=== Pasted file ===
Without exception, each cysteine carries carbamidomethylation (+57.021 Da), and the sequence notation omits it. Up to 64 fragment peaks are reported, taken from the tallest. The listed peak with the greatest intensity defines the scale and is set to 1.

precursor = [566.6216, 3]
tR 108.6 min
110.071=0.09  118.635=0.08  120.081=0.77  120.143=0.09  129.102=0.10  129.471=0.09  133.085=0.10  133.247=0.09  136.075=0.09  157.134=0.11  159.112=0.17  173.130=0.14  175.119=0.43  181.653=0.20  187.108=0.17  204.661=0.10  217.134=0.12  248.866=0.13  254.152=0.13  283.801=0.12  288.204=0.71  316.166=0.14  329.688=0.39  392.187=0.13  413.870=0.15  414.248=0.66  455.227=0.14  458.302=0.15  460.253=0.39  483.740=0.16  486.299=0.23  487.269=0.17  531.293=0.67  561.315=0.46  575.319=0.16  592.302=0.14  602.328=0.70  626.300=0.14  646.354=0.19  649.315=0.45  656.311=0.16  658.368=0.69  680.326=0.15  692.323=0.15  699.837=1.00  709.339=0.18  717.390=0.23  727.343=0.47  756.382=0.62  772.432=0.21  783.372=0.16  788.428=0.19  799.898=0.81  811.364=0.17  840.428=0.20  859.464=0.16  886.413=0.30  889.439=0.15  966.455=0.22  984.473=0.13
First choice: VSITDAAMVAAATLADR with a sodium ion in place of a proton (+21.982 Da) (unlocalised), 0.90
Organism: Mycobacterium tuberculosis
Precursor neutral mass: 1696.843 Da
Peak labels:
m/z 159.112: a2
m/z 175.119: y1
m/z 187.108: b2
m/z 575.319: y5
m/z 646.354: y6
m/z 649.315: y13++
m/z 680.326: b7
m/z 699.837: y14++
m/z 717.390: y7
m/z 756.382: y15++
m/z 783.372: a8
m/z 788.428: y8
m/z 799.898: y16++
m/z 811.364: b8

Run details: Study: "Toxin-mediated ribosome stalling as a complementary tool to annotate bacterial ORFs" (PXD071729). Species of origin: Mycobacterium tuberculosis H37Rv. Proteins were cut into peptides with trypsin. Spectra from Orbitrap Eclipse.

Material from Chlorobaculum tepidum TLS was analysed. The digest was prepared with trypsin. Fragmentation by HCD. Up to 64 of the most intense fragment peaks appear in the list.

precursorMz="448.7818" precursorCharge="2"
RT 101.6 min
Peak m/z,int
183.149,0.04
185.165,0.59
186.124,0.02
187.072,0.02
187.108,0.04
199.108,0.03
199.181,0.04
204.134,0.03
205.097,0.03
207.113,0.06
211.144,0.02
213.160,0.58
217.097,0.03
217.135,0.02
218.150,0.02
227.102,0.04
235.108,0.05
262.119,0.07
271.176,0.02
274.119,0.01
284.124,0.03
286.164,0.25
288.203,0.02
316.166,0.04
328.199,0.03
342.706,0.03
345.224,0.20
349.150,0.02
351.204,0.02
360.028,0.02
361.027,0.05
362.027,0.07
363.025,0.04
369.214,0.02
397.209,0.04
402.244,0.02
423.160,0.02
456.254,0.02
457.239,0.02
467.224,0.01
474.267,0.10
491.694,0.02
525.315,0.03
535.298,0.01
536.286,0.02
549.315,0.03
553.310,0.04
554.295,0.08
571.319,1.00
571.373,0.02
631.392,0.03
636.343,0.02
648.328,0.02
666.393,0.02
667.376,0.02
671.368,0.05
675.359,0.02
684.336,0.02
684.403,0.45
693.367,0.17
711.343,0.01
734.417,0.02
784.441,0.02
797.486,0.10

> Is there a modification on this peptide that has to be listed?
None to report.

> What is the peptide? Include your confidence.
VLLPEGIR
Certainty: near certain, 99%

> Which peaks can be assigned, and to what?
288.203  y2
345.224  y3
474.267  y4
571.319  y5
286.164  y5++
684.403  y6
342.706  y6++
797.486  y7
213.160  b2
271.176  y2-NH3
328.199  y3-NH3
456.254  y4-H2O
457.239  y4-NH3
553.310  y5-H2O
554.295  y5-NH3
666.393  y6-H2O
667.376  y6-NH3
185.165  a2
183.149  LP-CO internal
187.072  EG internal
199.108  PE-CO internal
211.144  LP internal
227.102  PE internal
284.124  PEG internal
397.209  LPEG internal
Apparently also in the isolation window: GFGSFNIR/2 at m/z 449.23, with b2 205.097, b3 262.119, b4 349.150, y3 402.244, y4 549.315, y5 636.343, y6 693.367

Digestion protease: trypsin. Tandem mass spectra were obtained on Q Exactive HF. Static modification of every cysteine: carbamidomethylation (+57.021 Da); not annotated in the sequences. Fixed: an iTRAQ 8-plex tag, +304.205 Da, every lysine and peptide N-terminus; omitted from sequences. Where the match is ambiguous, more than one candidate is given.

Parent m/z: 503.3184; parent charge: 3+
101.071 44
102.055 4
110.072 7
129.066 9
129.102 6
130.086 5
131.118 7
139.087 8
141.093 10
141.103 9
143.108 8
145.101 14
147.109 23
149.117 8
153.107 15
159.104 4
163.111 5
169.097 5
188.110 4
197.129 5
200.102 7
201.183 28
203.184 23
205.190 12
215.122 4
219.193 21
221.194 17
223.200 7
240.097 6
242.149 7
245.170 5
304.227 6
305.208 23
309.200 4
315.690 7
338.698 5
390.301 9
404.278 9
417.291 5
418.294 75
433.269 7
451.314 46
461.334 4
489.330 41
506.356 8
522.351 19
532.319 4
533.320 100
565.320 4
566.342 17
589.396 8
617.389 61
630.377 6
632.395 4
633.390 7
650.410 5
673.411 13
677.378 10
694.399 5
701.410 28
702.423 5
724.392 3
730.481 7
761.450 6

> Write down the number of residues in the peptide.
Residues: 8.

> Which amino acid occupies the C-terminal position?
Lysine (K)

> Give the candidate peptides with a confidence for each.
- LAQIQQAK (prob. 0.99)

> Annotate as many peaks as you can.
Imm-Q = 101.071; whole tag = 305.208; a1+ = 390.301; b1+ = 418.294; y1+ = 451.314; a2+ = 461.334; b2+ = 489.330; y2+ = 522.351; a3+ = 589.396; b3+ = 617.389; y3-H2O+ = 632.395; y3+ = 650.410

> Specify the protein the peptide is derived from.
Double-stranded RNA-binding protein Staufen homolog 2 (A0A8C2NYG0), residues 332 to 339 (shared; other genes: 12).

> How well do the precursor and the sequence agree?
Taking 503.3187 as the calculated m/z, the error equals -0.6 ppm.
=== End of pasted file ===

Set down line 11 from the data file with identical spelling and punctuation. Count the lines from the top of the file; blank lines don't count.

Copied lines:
m/z 187.108: b2